A meeting convened by the Unionist Free-Trade Club was held
at Clifton on Monday, at which Lord Hugh Cecil delivered an extremely able and witty speech. Starting with the admission that he heartily regretted the Fiscal question had ever been raised, he declared that as long as Mr. Chamber- lain went on maintaining his side of the controversy they must go on maintaining theirs. He was not sure of Mr. Chamberlain's ",desolating logic," but there could be no doubt as to the desolating effect of his eloquence, particularly on his own peaty. Indeed, Mr. Chamberlain " might be com- pared to some great barbarian conqueror, so devastating was his course, but for the circumstance that the barbarian conqueror always devastated his enemies, whereas Mr.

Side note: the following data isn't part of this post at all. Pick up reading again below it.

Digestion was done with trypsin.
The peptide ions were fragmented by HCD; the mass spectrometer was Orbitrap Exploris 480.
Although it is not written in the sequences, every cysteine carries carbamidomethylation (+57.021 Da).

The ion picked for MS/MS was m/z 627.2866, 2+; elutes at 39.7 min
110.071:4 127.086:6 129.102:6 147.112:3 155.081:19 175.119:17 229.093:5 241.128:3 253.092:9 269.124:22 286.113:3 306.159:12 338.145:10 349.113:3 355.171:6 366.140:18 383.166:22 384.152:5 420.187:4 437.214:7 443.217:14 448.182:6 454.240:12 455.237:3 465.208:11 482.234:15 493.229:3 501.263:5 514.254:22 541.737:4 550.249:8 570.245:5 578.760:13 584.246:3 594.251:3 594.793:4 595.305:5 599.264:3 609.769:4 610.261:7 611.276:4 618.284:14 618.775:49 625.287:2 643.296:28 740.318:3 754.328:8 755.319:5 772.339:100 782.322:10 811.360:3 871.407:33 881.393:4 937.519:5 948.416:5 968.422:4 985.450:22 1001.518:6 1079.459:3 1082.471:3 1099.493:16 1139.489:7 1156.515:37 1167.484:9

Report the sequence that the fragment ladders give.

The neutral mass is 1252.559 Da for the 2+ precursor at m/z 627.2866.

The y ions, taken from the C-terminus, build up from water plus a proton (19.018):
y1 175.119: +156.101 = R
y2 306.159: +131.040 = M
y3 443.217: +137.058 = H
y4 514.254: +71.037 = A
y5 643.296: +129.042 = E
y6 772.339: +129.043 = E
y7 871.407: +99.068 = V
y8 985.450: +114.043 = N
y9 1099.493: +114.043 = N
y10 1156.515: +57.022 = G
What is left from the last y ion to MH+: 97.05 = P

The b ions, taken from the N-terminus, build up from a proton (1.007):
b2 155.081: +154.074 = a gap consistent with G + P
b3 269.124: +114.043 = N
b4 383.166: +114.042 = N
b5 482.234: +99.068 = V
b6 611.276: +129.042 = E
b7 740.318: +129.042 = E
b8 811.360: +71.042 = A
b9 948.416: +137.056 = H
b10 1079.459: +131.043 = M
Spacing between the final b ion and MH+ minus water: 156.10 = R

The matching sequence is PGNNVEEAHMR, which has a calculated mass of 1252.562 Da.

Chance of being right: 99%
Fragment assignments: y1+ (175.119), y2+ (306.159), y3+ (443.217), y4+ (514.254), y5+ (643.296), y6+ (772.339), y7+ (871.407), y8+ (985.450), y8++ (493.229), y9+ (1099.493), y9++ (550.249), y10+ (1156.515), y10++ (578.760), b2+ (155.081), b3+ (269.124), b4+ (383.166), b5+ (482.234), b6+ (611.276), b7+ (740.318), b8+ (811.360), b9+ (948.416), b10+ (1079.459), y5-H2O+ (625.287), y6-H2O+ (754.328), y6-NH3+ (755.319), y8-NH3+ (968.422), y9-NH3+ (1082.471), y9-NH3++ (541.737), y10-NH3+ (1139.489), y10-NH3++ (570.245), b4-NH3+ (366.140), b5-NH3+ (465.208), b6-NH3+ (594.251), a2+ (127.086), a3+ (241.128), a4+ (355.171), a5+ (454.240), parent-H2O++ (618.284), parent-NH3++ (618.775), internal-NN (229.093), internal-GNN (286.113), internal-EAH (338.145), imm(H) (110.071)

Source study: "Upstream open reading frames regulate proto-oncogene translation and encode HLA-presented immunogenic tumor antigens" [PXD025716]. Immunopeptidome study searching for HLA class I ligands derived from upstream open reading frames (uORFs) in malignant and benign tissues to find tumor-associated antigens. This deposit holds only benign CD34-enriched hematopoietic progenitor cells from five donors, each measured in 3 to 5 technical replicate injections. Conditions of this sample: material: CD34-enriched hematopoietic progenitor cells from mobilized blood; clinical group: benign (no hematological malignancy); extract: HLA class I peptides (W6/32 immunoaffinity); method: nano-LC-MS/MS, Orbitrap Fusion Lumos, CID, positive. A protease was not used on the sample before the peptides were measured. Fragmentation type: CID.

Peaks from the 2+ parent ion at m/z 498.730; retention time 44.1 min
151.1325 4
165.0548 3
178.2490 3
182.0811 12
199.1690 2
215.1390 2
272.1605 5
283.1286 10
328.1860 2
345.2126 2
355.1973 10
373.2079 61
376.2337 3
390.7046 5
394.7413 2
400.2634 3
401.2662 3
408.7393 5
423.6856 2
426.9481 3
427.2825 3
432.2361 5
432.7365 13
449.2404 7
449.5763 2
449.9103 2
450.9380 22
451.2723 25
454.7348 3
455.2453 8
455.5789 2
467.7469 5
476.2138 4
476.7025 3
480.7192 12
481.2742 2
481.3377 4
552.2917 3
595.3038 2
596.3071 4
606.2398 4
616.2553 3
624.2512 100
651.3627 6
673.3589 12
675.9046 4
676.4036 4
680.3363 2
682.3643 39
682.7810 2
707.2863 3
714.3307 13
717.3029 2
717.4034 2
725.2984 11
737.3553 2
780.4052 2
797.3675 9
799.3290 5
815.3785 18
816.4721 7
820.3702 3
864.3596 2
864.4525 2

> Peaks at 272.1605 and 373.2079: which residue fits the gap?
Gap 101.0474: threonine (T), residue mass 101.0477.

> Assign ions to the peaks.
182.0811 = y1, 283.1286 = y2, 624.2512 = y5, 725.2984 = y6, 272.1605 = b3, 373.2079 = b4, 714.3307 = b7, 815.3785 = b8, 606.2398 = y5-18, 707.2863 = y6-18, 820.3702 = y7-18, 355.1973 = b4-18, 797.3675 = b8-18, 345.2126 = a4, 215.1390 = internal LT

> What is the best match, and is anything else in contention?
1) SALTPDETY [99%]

Chamberlain devastated his friends." He reminded one of the coachman who, after colliding no fewer than five times and ending with a total upset, defended himself against his master's remonstrances with the remark : " You see, Sir, I have such nerve." Lord Hugh Cecil repudiated with passion the view that there was a substantial agreement between Mr. Balfour and Mr. Chamberlain. On the contrary, they differed funda- mentally, not in detail, but in principle, on the question of a general Protective tariff. We wish the facts bore out Lord Hugh Cecil's view of the antagonism between the policies of the two leaders ; but be that as it may, the speech was an excellent one.